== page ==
Monday, 25 November 2019

Social workers are not

a breed of which I am particularly fond. No, it isn't because I regard them as "prying" - although some can seem like that. It is because they seem to me to do less good than the old fashioned sort of woman who managed to raise a husband, six children and a dog or two  - and still find time to help when it was needed.
Middle Cat and I had a phone call from a social worker yesterday. Yes, he was working on a Sunday. There was, he said, nothing wrong. He just wanted to check a few things.
It is all part of the hospital paper work, work that needs to be done before they will allow the Senior Cat to come home. Middle Cat and I understand how the system works. 
I am not sure the social worker really understood us.
   "The Senior Cat is coming home," we told him, "He would hate, loathe and detest aged care and unless we absolutely can't cope he is staying home."
It was very clear to us that this attitude is not usual. The hospital would like more people to go home but not all families can or want to put the effort in. Some elderly people live alone or with elderly partners who can't cope even if support services are put in place. Once in the "rehab" (rehabilitation) system they will almost certainly end up in aged care - often somewhere far away from family and friends. One of my former "old dears" eventually had a fall. She was in hospital for a while and then, because it was impossible for her to go home, she ended up in a nursing home about sixty kilometres away. You needed a car to get there. Nobody went to visit. I explained to the woman in charge of the nursing home that I couldn't visit because I don't drive. We arranged a regular time for me to phone but the arrangement didn't last long. She died within four weeks of arriving there. 
On visiting a nursing home I have been more than once by staff,
    "You're the only visitor s/he gets."
All that does is make me feel more guilty about (a) not going more often and (b) not staying longer when I do go. Often I need to sort out paper work. It was only two and a half weeks ago that I no longer had the actual legal responsibility for anyone other than the Senior Cat. Some of those people had family, family who didn't live that far away. They kept saying they were "too busy" to help.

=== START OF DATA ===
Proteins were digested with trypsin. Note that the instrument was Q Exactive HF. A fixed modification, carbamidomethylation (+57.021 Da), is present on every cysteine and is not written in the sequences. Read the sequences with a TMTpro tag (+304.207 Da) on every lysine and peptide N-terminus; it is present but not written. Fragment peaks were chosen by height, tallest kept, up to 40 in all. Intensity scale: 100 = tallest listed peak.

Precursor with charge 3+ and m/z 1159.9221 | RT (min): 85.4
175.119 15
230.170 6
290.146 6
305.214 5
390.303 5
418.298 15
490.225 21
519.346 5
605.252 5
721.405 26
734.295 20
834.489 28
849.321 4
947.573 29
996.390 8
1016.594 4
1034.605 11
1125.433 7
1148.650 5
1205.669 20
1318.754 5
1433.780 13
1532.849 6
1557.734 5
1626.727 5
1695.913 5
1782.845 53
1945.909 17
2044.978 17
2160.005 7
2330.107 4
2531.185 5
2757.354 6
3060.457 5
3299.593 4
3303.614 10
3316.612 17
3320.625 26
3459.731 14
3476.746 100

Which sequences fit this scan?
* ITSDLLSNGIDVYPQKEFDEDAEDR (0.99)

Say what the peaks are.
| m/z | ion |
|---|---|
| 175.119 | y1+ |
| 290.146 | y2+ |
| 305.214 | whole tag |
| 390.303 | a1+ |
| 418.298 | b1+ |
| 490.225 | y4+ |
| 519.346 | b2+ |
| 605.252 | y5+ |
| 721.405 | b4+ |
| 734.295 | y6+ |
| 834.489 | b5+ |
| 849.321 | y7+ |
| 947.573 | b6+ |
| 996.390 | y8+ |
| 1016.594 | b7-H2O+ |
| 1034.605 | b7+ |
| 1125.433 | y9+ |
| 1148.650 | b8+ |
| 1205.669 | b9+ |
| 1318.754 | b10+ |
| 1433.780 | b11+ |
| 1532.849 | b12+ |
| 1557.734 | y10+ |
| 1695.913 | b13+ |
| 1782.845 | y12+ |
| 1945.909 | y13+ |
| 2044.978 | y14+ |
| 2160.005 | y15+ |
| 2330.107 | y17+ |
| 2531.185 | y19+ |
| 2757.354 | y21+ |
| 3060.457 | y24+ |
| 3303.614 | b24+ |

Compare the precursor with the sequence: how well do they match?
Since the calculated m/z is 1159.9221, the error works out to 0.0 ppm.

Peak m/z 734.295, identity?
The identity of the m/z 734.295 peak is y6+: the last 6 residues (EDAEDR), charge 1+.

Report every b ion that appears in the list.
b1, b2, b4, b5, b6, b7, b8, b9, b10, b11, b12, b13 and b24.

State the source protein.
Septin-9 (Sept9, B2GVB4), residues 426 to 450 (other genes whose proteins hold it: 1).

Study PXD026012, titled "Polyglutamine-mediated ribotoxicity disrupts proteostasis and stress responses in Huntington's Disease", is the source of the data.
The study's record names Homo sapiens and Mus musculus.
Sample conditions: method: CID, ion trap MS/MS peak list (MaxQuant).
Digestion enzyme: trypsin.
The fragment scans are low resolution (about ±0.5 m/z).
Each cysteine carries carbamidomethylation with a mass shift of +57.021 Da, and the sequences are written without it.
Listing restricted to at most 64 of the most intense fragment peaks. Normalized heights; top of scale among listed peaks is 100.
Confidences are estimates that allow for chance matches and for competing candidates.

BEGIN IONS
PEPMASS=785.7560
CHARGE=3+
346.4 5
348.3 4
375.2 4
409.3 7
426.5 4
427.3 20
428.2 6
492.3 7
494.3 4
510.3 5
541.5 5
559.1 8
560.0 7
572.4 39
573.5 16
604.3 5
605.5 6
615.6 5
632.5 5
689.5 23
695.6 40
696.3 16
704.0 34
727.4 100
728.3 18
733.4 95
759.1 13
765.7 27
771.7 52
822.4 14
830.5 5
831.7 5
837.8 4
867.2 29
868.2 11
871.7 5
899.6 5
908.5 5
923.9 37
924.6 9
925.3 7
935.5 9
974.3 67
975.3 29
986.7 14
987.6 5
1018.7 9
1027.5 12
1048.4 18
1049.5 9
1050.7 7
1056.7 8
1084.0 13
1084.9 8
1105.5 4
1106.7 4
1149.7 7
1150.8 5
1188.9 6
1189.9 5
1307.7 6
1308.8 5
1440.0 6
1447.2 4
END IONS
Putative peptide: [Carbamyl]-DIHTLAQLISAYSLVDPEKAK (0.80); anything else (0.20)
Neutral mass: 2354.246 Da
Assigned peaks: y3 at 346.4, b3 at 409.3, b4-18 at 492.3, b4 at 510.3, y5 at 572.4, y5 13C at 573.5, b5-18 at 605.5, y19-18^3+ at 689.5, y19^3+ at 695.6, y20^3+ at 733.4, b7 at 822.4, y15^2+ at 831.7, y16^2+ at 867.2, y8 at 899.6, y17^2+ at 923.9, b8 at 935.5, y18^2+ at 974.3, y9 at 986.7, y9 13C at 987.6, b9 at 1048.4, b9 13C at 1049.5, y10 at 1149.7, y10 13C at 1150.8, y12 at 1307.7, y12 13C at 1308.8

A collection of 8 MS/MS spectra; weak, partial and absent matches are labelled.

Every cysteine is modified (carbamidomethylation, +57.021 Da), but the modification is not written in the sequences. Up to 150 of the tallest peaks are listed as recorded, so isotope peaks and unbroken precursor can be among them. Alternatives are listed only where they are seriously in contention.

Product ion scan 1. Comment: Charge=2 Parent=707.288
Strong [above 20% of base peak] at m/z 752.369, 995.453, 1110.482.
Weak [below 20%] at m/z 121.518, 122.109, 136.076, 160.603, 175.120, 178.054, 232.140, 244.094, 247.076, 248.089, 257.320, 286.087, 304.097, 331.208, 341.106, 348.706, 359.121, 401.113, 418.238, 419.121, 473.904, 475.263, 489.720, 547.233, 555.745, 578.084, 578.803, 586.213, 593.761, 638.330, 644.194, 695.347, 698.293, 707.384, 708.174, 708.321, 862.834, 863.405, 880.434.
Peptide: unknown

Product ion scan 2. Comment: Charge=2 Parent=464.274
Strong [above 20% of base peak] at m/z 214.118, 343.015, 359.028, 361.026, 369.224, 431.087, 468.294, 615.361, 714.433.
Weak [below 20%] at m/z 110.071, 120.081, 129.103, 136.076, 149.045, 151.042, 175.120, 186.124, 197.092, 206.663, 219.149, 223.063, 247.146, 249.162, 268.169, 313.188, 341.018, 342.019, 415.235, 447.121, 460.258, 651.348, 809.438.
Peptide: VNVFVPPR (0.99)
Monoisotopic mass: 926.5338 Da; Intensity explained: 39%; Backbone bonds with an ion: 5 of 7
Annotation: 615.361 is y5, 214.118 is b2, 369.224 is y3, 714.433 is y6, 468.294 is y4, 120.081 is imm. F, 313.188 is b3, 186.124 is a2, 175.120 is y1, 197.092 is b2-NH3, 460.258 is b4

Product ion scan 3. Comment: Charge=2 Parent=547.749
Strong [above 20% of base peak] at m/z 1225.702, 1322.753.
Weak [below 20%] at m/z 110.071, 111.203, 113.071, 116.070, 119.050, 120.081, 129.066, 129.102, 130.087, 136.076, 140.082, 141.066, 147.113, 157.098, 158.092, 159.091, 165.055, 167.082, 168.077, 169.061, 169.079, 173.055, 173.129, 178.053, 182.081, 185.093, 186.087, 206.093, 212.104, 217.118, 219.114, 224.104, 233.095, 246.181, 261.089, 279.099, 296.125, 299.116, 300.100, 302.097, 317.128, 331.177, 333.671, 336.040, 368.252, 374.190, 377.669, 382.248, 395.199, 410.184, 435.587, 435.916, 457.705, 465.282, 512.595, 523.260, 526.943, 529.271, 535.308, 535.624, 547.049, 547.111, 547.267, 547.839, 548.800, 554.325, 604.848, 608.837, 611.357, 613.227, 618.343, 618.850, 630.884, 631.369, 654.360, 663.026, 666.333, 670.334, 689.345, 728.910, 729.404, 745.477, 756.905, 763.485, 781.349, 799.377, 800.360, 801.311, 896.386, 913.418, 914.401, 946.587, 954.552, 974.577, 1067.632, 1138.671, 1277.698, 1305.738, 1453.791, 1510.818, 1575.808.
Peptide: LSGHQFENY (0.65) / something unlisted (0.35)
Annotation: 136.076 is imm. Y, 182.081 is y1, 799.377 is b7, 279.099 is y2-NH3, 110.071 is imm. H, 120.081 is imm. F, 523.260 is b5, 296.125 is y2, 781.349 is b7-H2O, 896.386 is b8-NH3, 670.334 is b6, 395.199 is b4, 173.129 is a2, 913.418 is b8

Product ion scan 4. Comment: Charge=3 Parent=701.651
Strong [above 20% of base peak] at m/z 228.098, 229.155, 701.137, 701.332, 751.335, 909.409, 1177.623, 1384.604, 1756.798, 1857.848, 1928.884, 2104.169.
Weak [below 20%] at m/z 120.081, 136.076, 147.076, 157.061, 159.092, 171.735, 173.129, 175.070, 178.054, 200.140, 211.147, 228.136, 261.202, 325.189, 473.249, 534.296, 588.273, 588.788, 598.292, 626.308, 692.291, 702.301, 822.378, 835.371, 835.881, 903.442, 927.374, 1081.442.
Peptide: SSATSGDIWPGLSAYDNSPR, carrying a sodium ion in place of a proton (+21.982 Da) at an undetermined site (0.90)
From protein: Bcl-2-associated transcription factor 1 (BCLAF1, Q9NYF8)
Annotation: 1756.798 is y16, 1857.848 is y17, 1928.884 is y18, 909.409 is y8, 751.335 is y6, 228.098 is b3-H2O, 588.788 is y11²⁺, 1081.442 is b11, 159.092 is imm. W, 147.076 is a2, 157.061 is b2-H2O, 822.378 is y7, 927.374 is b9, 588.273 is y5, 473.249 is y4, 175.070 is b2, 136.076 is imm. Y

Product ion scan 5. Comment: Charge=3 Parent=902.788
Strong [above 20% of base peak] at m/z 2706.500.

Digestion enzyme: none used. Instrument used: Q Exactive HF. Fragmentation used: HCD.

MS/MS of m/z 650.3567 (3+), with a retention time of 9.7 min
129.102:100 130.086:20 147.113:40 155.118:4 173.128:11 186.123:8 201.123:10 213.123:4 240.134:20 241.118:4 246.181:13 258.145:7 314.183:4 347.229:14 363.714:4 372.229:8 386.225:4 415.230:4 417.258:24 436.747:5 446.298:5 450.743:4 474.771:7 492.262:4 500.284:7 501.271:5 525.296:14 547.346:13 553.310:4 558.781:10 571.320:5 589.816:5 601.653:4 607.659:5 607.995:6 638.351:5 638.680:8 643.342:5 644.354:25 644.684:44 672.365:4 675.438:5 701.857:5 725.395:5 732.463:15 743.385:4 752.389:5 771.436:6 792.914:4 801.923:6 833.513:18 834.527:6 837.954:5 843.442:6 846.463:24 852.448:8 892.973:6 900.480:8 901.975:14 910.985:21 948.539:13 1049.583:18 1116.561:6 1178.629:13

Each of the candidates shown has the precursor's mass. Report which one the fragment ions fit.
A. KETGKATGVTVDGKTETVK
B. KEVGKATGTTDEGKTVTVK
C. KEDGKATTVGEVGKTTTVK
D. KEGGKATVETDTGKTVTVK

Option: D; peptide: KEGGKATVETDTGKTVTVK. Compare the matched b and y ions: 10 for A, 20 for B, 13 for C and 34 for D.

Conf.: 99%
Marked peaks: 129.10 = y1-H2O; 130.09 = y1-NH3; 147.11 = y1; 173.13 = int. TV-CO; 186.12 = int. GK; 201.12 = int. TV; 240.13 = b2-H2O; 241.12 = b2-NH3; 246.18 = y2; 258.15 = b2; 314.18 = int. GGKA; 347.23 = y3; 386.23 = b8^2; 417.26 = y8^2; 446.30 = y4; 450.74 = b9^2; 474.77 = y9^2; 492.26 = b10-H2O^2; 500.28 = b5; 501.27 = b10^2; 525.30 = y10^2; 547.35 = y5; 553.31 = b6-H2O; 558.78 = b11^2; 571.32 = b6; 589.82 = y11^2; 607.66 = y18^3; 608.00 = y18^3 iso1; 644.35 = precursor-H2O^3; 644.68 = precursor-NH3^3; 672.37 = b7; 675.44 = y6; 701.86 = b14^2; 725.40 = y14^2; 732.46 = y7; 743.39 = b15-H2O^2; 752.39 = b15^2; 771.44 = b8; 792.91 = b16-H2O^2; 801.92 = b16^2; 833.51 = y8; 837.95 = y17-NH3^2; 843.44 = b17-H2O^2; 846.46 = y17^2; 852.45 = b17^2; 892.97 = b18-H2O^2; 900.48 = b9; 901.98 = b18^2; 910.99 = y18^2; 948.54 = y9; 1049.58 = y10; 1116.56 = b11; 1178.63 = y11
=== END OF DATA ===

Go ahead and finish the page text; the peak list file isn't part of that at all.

(The last son told me, "I hope you aren't expecting anything from Mum's estate." My response to that was, "I made sure I was a witness to her will so she wouldn't be able to leave me anything."
I don't think he liked that answer either.)
The Senior Cat is nearly 97. He is old and he is not very mobile but he is still able to walk. While he can do that we can cope. At home he has his garden, his books and little projects he has developed and can still do. The surroundings are what he has made for himself. They are familiar. He has a routine. I cook what he likes to eat and in the when and how he wants to eat. We don't socialise a lot. We never have. But we do have visitors. They come in and out by arrangement or because they happen to be passing. The two small boys across the road love to come and talk to him and get him to help them make them origami boats and boxes.  He's been going to church on Sundays because someone picks him up. It's a social outing and "we want him there" I was told yesterday, "there's always someone who wants to talk to him over coffee after church". 
All that is important - and not just for him. It is important for other people too. The little kittens need to learn about the very old cats. His great-grandchildren have known more than one of the very old. They actually like to visit the nursing home in which my brother's MIL lives. She is much the same age as the Senior Cat and very frail. They talk to her and then they talk to other residents. They take drawings and tell them about school. My SIL says, "Faces light up when they go rushing in." 
They will almost certainly grow out of it as they get a little older but, for now, they are willing. Later they will remember the experience - and go back to caring about the elderly.
Social workers need to understand all this, that caring for the elderly is not just about having somewhere to live but someone to talk to and something to do - people you want to talk to and things you want to do.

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